A dominating set on a directed graph $G=(V,E)$ is a subset $D$ of $V$ such that for all $v\in V$ it holds that $v\in D$ or there is an $u\in D$ such that $(u,v)\in E.$

For a concrete problem (size reduction of endgame tablebases), I want to approximate the dominating set of a directed acyclic graph with the following properties:

  • Each vertex $v\in V$ has a nonnegative integer $\mathop{\mathrm{DTM}}(v)$ assigned to it (with DTM standing for distance to mate)
  • For each pair of vertices $(u,v)$, if $(u,v)\in E$, then $1+\mathop{\mathrm{DTM}}(u)=\mathop{\mathrm{DTM}}(v)$ (if a move leads from $v$ to $u$, then the distance to mate from $v$ is one larger than that from $u$)
  • For each vertex $v\in V,$ there exists a vertex $z\in V$ with $\mathop{\mathrm{DTM}}(z)=0$ such that a path from $z$ to $v$ exists (each position can be brought to mate)

Given these boundary conditions, is there an efficient way to approximate $D$ for large graphs (more than 100'000'000 nodes?)


That problem is hard to approximate by reduction from set cover:

max(DTM) = 2 ​ ​ ​ and ​ ​ ​ exactly one vertex has ​ DTM = 0​
and ​ ​ ​ the vertices with ​ DTM = 1 ​ are exactly the sets ​ ​ ​ and
the vertices with ​ DTM = 2 ​ are exactly the set-elements

To push a solution forward, just add in the ​ DTM = 0 ​ vertex.
To pull a solution back, remove that vertex if it's present, and for each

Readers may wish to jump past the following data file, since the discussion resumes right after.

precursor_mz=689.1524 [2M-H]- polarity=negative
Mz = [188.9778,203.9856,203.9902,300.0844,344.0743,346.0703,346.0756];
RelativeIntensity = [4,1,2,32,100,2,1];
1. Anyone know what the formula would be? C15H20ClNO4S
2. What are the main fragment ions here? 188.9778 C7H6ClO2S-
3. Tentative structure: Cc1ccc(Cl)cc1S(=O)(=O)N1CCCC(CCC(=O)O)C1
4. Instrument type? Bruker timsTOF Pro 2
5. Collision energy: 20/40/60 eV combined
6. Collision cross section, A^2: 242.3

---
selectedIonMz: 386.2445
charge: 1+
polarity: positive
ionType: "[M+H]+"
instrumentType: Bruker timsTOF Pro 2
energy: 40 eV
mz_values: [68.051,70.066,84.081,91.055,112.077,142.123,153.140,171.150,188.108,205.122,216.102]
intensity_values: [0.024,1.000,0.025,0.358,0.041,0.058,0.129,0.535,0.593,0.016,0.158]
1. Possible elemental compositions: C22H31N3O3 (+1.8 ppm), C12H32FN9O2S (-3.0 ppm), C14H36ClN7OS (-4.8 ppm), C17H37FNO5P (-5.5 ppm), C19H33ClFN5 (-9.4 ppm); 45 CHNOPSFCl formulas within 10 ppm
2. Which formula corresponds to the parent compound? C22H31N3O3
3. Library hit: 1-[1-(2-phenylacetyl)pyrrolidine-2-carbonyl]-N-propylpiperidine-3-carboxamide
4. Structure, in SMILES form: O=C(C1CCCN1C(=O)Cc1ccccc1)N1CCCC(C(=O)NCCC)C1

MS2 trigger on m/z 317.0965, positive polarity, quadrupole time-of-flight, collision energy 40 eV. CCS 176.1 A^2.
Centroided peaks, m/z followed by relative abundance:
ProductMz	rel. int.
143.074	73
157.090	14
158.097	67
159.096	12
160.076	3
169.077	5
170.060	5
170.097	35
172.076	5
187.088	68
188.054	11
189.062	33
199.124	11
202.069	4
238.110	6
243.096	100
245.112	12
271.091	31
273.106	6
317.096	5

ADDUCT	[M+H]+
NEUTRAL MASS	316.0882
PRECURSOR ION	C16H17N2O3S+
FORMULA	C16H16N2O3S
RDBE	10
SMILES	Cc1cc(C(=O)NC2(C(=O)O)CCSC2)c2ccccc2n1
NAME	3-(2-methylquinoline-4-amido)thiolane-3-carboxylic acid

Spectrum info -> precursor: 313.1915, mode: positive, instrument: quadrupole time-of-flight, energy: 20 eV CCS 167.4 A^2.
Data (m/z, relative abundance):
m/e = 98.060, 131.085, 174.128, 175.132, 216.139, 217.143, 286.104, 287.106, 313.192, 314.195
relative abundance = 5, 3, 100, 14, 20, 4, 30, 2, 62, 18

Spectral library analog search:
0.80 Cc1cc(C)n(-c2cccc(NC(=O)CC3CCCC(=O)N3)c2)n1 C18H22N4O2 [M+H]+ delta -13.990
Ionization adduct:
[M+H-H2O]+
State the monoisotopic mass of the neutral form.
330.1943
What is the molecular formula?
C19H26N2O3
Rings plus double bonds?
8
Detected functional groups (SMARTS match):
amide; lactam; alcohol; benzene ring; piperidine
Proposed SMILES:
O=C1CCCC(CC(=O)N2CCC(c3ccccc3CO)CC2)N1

DTM = 2 ​ vertex, replace that vertex with any one of the sets that element is in.

However, you presumably have another property: ​ low maximum degree .
That is useful because:

Your problem is a special case of set cover: ​ The elements are the vertices and the
sets are those formed as [v in V such that u=v or (u,v) in E] for elements u of V.
The size of those sets is bounded above by one plus your graph's maximum out-degree.
Theorem 3.1.6 says the greedy algorithm does significantly better on such instances.

| cite | improve this answer | |
  • $\begingroup$ The number of outgoing edges follows roughly an exponential distribution. Does that affect the value of the approximation? $\endgroup$ – FUZxxl Feb 13 '17 at 22:27
  • $\begingroup$ That should give you a better direct lower-bound on the optimum size (the sum of set sizes needs to be at least the number of vertices), which should let you get a better bound from Theorem ​ 3.1.5 . ​ ​ ​ ​ $\endgroup$ – user12859 Feb 13 '17 at 22:31

Your Answer

By clicking “Post Your Answer”, you agree to our terms of service, privacy policy and cookie policy

Not the answer you're looking for? Browse other questions tagged or ask your own question.